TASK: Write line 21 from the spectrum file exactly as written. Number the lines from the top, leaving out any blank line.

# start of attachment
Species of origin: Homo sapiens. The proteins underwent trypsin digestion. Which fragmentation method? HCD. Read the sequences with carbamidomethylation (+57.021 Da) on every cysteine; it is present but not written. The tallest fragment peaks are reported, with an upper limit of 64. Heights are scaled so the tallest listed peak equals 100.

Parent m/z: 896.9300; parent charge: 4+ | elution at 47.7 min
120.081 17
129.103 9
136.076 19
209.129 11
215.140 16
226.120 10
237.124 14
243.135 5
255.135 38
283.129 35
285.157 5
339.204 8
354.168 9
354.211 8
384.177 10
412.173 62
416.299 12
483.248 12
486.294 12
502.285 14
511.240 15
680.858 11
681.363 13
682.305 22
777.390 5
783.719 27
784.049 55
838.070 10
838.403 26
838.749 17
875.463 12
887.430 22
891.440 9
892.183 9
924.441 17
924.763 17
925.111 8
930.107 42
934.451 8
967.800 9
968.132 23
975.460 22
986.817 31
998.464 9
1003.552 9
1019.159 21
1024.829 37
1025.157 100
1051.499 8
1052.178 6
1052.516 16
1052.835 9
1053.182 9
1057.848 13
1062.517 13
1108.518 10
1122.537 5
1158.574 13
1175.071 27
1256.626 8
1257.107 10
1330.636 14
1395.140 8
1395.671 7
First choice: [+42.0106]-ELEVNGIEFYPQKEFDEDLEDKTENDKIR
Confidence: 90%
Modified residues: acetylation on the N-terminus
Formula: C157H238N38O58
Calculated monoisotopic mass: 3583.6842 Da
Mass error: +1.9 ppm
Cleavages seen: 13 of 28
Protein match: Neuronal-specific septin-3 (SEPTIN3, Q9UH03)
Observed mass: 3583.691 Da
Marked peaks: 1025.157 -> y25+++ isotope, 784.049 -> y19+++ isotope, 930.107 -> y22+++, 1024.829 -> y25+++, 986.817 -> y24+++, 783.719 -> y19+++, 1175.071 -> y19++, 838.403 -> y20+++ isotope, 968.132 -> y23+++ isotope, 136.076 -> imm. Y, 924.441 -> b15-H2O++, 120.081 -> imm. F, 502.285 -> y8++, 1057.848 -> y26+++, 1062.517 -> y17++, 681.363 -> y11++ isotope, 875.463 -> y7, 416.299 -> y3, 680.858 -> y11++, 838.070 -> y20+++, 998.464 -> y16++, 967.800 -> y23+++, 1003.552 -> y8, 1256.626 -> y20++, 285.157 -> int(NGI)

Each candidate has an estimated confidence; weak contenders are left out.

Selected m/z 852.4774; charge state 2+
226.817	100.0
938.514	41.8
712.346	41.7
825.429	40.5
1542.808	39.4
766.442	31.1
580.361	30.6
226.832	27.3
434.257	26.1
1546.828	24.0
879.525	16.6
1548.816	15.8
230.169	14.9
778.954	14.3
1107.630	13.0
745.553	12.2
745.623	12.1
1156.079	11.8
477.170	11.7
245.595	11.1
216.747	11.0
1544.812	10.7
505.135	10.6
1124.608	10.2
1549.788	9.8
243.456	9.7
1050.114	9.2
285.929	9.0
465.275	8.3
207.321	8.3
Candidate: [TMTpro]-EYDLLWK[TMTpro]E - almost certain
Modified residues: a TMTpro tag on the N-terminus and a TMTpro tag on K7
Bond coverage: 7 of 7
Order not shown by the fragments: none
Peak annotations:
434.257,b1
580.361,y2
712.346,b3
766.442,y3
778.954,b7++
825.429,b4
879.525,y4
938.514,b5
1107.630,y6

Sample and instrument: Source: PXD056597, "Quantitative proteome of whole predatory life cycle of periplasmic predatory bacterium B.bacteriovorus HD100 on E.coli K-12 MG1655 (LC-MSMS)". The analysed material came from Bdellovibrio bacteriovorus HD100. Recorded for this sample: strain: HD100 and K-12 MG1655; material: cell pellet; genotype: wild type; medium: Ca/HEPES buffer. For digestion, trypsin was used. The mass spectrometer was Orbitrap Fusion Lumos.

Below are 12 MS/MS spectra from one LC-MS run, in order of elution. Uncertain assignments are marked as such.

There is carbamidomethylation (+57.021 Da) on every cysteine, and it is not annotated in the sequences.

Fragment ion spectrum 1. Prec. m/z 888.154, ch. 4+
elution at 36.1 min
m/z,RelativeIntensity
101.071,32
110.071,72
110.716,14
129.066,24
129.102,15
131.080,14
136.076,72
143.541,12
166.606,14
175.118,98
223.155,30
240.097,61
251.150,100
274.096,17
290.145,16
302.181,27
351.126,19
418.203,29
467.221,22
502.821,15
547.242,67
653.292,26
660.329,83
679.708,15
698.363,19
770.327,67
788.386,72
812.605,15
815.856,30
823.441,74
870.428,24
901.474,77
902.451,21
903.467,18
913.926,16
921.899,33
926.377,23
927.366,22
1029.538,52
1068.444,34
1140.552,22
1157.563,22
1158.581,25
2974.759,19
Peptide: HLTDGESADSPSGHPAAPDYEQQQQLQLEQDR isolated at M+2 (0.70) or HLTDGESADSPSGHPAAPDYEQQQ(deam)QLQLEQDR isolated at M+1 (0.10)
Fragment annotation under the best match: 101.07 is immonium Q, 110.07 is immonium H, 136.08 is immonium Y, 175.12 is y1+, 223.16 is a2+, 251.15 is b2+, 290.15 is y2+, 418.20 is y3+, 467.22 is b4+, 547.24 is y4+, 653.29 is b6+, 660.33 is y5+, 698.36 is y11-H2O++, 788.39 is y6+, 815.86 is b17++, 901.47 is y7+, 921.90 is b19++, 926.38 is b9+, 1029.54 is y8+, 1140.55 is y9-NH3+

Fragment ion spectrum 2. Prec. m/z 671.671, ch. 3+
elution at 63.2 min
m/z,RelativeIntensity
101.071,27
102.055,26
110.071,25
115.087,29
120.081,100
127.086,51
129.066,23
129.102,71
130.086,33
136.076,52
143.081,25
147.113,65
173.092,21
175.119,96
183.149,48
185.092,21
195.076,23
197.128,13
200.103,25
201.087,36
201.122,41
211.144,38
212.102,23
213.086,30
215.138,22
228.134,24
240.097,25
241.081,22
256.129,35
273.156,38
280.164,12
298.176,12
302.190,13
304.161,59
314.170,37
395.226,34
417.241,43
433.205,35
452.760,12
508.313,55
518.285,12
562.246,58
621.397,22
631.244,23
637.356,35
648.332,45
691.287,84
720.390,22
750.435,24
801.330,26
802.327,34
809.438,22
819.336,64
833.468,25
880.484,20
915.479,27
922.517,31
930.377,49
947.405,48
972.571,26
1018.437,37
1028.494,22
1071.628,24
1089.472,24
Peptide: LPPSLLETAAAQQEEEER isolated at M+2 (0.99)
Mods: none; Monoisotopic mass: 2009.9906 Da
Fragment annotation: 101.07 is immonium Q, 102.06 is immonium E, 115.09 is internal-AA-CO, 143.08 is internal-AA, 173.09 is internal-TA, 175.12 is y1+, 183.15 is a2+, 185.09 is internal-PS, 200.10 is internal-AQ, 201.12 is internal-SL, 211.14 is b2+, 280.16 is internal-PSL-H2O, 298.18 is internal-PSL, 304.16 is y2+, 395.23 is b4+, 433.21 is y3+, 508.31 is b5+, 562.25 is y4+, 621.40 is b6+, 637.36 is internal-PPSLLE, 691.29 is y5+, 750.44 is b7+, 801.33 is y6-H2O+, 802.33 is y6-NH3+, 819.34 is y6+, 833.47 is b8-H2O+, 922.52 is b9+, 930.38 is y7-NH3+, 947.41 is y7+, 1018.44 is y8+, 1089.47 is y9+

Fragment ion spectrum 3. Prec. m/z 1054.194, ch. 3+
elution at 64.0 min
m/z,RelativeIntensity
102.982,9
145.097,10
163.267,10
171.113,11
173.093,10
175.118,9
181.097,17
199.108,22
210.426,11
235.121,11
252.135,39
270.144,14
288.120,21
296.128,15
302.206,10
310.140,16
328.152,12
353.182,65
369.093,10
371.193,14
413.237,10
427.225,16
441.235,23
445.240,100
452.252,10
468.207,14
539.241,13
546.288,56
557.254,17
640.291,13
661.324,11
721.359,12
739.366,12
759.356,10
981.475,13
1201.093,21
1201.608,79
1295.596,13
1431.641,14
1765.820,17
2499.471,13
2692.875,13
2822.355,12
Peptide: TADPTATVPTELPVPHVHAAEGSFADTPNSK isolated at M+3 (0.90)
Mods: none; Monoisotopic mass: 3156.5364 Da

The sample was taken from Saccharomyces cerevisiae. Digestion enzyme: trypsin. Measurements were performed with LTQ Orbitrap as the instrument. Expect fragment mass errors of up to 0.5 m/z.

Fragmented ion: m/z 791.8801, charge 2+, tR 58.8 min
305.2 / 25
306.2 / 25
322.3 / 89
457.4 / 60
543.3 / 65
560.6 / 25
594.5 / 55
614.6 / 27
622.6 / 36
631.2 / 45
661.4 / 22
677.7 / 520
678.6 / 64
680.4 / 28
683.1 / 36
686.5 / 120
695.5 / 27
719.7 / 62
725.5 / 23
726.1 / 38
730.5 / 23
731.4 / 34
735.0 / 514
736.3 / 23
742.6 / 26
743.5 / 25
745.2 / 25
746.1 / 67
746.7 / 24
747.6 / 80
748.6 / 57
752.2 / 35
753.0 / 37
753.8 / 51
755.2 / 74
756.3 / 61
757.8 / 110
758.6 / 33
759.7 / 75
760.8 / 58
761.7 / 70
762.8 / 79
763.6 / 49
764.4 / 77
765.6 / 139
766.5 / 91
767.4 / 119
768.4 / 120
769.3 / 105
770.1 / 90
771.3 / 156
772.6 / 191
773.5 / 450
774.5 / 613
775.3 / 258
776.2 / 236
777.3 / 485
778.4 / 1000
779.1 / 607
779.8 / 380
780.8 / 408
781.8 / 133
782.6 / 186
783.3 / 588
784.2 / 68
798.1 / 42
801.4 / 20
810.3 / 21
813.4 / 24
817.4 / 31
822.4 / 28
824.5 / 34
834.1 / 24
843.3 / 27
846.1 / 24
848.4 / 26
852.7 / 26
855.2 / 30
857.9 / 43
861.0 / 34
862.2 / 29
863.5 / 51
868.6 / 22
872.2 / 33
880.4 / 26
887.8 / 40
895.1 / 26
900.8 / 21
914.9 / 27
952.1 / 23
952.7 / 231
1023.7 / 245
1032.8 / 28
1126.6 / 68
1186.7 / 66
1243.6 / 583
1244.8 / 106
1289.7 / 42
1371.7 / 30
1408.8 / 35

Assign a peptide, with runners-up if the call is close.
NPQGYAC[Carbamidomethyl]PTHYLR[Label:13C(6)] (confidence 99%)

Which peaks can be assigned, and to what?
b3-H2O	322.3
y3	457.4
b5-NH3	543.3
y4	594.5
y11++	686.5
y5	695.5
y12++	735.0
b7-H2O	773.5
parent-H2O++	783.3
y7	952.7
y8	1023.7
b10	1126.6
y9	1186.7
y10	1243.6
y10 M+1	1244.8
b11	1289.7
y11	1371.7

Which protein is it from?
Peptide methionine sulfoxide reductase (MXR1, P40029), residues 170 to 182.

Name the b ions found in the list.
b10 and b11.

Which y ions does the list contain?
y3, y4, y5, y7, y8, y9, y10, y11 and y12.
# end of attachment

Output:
486.294 12